Interview with a 21st Century Freedom Rider

The Soulforce Equality Ride "puts a face" on the adversary

By, April 5, 2006; photographs by Robin Reed, Soulforce Equality Ride

At the half-way point of the 51-day Soul Force Equality Ride, between the tenth and eleventh scheduled visists to Christian and military universities, equality rider Diane Gray pronounces the experience "incredibly rewarding" — especially the one-on-one encounters at colleges that discriminate against LGBT students.

The Soulforce webiste describes the ride as "a journey to change the heart and mind of America on the issue of lesbian, gay, bisexual and transgender (LGBT) equality. Following in the footsteps of the Freedom Rides of the 1960’s, the Equality Ride uses principles of non-violence to confront military and religious colleges and universities with policies banning enrollment of LGBT students."

In a telephone interview with JewsOnFirst, Diane Gray, 22, said the one-on-one dialogs they seek at the schools, allow the equality riders to "put a face on [their] adversary."

She acknowledged that it's not always easy to dialog with people from organizations that want to outlaw and punish LGBT people. "It's a challenge in some ways," she said, adding that "it's hard when they call riders pedophiles and sick. I have been angry and upset."

Gray explained that the "philosphy of the Equality Ride is that the adversary is a victim of misinformation." Riders make a point of "listening to everything they have to say," not interrupting to argue.

Nevertheless, she said, "It's very difficult. It's even more hurtful when they say 'you're a fine person, but I think what you're doing is sinful' or 'you should reallly be fixed. You can't have a relationship with God.'"

"That, said Gray, is "spiritual rejection" and it's "especially hurtful." A number of people on the Equality Ride are pursuing the ministry," she added, and their response to this kind of challenge is: "''I am gay and I am hoping to be ordained.' We stand in our truth firmly."

Gray noted that about two-thirds of the riders identify as Christians. Both of her parents are Episcopalian priests; of herself, she said, "I have a strong basis in faith."

A graduate of Georgetown University in Washington, DC, where she was able to live openly as a lesbian, Gray said she had still wished there was an LGBT civil rights movement, sweeping up grassroots activists like the one in the 1960s for racial equality. So when she saw advertisement on Craig's List seeking participants in the Equality Ride, it strongly appealed to her.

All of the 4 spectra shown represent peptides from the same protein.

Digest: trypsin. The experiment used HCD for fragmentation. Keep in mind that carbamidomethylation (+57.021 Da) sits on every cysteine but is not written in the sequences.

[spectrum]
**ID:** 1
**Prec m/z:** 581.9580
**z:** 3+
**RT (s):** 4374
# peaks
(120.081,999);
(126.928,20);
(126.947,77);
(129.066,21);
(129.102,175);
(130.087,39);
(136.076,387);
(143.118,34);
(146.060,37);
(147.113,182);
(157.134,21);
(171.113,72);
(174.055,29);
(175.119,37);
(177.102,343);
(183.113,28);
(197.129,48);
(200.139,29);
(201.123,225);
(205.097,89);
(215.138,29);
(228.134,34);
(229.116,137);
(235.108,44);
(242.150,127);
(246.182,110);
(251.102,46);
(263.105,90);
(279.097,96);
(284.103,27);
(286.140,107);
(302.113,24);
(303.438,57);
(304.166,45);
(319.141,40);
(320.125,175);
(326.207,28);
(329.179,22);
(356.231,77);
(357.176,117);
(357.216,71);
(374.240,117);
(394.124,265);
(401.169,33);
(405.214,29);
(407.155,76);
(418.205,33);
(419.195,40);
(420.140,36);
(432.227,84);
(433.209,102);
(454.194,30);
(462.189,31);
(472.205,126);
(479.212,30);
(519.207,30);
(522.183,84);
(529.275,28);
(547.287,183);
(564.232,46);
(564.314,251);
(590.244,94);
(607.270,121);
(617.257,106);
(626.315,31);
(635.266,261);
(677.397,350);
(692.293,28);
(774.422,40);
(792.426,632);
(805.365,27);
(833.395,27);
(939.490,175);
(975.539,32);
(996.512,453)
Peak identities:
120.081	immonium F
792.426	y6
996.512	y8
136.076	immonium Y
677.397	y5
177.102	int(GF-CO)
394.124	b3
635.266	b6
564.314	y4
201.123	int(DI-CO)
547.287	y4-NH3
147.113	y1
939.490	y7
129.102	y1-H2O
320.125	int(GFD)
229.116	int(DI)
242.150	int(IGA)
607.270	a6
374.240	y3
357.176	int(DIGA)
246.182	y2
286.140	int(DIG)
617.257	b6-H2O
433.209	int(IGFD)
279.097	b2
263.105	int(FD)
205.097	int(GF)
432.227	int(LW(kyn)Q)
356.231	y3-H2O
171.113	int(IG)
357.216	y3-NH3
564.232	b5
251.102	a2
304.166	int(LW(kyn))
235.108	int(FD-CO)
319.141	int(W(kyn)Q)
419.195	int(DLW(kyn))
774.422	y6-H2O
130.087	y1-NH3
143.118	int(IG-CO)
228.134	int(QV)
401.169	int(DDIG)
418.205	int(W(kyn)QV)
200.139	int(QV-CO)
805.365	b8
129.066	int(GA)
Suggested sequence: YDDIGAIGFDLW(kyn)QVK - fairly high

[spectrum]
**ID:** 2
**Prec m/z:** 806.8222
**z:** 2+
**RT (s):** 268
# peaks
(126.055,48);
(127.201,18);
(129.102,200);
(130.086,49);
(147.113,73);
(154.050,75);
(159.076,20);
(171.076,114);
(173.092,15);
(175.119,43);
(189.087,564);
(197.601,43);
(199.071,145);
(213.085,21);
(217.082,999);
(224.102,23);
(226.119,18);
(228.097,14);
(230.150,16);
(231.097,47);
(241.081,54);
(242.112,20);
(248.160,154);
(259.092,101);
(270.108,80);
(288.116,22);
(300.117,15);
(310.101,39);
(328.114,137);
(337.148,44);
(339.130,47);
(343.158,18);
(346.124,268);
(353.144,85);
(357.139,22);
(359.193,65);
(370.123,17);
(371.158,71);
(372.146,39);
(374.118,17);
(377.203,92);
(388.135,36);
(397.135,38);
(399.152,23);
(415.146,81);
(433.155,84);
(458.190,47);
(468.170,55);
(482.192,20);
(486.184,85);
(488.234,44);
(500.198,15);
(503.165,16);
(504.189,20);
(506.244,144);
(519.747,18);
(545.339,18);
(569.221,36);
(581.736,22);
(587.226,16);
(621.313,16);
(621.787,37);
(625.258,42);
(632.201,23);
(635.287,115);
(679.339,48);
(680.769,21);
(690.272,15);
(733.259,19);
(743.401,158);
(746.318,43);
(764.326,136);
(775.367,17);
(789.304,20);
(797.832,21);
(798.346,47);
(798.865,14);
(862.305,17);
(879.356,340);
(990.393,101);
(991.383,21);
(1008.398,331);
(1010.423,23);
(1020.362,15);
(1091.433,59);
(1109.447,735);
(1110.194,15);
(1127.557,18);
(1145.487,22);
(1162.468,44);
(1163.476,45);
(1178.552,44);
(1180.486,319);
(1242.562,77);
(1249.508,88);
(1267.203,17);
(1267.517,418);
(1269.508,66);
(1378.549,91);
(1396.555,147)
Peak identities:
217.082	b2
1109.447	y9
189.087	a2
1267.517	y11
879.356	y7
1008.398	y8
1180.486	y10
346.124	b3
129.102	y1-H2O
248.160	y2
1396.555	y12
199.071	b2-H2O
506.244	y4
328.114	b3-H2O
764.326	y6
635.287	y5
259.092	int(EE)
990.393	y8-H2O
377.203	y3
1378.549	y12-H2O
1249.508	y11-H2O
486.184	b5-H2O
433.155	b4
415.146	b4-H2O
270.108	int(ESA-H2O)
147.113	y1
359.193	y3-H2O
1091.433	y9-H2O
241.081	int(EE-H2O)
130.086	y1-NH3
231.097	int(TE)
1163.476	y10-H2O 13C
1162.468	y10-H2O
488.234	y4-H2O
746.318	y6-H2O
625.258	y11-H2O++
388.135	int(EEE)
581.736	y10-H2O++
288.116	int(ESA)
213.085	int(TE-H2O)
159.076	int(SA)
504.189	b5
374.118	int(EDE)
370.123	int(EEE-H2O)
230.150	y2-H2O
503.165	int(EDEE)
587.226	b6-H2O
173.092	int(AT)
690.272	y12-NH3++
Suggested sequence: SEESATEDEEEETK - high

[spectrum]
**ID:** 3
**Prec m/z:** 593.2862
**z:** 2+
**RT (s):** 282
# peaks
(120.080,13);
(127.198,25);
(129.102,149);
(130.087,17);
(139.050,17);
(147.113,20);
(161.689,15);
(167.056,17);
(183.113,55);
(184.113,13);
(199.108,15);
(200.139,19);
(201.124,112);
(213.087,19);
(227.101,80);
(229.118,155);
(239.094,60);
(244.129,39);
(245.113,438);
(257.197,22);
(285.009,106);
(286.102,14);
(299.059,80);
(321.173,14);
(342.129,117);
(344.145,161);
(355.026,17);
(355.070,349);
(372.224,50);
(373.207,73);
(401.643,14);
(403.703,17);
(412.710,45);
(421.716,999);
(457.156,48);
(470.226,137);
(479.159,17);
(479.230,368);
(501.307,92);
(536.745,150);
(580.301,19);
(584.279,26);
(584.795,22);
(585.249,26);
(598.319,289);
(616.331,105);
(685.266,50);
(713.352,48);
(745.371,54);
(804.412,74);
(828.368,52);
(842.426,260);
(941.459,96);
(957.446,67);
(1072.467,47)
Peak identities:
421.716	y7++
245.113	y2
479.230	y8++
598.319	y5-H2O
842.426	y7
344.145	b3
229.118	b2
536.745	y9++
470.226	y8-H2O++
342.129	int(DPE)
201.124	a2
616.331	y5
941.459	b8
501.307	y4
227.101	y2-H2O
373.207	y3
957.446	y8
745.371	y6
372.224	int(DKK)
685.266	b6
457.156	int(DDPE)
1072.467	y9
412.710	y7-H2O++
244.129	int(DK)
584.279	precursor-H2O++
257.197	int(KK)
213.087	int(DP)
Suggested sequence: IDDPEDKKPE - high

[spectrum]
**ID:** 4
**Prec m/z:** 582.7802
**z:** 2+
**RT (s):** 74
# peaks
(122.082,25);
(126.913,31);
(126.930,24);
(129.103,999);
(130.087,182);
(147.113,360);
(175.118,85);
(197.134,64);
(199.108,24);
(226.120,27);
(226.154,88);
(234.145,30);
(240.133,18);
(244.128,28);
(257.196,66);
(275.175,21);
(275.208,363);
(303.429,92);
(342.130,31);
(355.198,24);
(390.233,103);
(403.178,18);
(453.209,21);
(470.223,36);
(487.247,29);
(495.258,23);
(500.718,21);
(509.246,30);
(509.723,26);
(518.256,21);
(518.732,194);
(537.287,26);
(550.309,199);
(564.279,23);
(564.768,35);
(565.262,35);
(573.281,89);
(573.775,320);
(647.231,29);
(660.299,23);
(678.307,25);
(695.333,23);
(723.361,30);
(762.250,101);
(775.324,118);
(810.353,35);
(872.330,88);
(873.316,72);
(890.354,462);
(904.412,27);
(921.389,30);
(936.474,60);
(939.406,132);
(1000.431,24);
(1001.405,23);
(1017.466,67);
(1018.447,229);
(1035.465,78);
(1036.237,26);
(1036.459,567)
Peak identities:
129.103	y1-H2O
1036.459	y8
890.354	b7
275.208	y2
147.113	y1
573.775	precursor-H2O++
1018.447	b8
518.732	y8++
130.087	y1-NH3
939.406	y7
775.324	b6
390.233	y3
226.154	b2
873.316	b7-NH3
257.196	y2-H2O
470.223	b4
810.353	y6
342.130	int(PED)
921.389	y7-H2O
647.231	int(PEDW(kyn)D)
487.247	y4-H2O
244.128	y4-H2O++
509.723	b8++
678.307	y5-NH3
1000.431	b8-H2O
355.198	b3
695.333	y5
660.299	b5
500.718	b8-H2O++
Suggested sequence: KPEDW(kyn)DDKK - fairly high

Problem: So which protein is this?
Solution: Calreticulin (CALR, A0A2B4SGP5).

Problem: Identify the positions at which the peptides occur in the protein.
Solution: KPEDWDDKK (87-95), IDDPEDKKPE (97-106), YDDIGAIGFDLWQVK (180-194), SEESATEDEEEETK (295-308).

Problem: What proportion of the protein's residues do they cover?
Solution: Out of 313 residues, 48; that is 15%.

After riding coast-to-coast in close quarters, Gray remains enthusiastic about "sharing two months" with "30 amazing people, all activists and leaders."

She has no doubt that they are having an impact on the campuses they've visited. At every school LGBT students approach them. The equality riders "share stories" with the students, who don't have many opportunities to discuss homosexuality. For some of the students, Gray said, "it may be their first time talking to someone outside their family or group."

They get emails from all the campuses they've visited. One student, she said, wrote "you gave me a lot to think about."

"I know we are touching people," Gray said. "We may never know all the lives we reach."

As to the political impact of their encounters, the equality riders hope that when some of their interlocutors go to vote, they will remember that they spoke with a gay or a lesbian, and that will put a face on the issue for them.

She also noted that a straight ally at Lee University in Tennessee who talked with them was removed from the choir. That student is withdrawing from the university at the end of the year because she doesn't want to go to a school that discriminates, Gray said.

Some campuses have been welcoming, some have not. At Biola University, in southern California, visited the day of our interview, the Equality Ride was able to meet with students. Gray anticipated that Azusa Pacific University would be "one of the most welcoming" on the tour. Some campuses, she said, "have literally been preparing for months."

Where they can , they give a presentation about the history of violence against LGBT people and "how to be an ally, how to take a stand." Wherever they go, said Gray, "We try to leave literature."

Even on campuses which have not permitted presentations, "dialog happens," she said.

At Texas A&M, a public institution, there was nothing to prevent them from being on campus. So they engaged students on the "Don't Ask-Don't Tell" policy of the ROTC.

At Lee University and Oklahoma Baptist, she said, they were allowed on campus but barred from handing out literature or talking to groups of more than four students.

Dialog even happened at Pat Robertson's Regent University in Virginia Beach, where, said Gray, they received an "anti-welcome" that included police officers on horseback, and where she was arrested.

"The first day, we held a vigil on public property. Students were on the other side of the line, but the police held them back."

The Equality Riders got a dialog going by holding up a big piece of paper with a cell phone number on it. The Regent students called the number; later 30 of them came out and had dinner with the riders.

The next night, said Gray, the riders tried to cross the line. She was one of six arrested in the effort. They have a trial date in Virginia Beach later this month and will try to get a continuance..

Fifteen riders were arrested attempting to dialog at Jerry Falwell's Liberty University in Lynchberg, Virginia, and nine at Oral Roberts University, in Tulsa. (The ride's website,, notes that " Oral Robert's own grandson was told he could not return to the campus after he came out as gay.")

"We never seek arrest," said Gray. "We're very peaceful."

"When I approached the police line, and even when I had the handcuffs on, I was seeking a dialog of faith and transformation."